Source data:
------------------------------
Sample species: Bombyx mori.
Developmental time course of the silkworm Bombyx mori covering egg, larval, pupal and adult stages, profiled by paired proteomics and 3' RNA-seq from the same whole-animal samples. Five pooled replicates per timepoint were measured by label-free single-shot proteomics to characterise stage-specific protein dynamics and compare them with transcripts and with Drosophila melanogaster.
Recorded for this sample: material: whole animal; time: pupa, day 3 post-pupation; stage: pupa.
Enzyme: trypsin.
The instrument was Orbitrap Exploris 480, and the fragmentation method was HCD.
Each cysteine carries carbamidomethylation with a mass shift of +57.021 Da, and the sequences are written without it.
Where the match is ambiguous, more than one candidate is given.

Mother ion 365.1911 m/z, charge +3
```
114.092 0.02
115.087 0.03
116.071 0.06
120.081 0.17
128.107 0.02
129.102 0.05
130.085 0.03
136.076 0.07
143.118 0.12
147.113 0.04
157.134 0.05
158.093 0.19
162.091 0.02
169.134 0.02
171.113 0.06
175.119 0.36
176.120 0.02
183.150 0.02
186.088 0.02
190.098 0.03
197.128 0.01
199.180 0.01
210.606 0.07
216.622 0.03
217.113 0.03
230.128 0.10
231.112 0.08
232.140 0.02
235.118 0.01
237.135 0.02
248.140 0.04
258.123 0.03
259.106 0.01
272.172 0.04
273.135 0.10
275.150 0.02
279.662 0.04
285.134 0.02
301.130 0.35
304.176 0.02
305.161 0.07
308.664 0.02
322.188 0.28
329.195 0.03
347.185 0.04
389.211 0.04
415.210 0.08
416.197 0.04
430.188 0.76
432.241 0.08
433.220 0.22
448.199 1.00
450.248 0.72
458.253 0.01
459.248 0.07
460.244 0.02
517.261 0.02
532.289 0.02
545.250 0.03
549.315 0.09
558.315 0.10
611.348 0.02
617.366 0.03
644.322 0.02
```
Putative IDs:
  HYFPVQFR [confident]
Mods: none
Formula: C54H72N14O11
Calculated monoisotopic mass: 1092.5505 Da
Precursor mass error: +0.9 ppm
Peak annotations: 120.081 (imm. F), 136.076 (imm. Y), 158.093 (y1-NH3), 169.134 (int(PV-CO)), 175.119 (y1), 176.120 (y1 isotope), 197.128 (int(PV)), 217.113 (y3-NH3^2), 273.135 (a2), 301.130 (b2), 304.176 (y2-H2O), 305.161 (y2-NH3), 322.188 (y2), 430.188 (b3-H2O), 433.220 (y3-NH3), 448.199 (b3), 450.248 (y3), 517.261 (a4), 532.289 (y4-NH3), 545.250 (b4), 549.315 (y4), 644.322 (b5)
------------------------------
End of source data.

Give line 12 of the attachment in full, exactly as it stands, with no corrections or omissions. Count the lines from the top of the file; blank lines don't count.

116.071 0.06